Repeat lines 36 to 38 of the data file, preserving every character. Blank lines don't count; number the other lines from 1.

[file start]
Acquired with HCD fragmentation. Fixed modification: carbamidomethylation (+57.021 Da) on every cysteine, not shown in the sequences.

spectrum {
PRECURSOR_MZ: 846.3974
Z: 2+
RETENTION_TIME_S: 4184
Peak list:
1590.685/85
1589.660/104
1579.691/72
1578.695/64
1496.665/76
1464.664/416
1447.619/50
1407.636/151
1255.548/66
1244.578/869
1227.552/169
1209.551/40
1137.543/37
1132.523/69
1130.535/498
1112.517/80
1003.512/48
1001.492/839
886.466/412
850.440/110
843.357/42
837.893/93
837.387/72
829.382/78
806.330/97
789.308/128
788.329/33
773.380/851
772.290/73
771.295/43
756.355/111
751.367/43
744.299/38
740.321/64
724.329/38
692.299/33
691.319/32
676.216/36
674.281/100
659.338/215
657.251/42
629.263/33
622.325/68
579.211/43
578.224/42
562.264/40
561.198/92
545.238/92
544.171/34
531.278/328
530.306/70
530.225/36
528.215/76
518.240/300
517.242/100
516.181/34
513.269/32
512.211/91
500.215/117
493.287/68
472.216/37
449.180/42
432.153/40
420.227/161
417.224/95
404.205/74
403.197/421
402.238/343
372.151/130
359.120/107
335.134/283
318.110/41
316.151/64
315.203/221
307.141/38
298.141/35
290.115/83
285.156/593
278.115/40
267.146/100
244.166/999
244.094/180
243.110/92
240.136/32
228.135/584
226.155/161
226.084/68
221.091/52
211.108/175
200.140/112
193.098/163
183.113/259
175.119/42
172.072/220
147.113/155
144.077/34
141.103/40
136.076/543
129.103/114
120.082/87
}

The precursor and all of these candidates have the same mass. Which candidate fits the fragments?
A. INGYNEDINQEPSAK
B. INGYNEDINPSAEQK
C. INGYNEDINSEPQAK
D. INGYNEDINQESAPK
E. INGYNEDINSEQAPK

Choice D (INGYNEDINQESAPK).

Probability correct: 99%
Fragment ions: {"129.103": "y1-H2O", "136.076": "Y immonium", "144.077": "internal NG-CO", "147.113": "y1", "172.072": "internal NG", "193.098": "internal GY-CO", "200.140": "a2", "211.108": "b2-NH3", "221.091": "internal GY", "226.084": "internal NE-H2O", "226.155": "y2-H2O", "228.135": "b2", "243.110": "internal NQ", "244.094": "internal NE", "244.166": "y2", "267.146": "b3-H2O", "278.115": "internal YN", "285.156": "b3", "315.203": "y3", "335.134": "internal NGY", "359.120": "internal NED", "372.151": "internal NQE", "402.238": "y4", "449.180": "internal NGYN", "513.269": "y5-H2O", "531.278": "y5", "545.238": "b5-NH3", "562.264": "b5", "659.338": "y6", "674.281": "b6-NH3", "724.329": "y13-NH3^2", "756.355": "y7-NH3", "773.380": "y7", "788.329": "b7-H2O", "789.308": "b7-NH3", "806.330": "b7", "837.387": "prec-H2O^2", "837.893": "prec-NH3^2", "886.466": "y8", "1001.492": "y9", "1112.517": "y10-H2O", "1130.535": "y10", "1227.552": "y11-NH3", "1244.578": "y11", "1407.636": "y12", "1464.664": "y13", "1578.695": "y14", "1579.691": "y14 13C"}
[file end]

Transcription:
771.295/43
756.355/111
751.367/43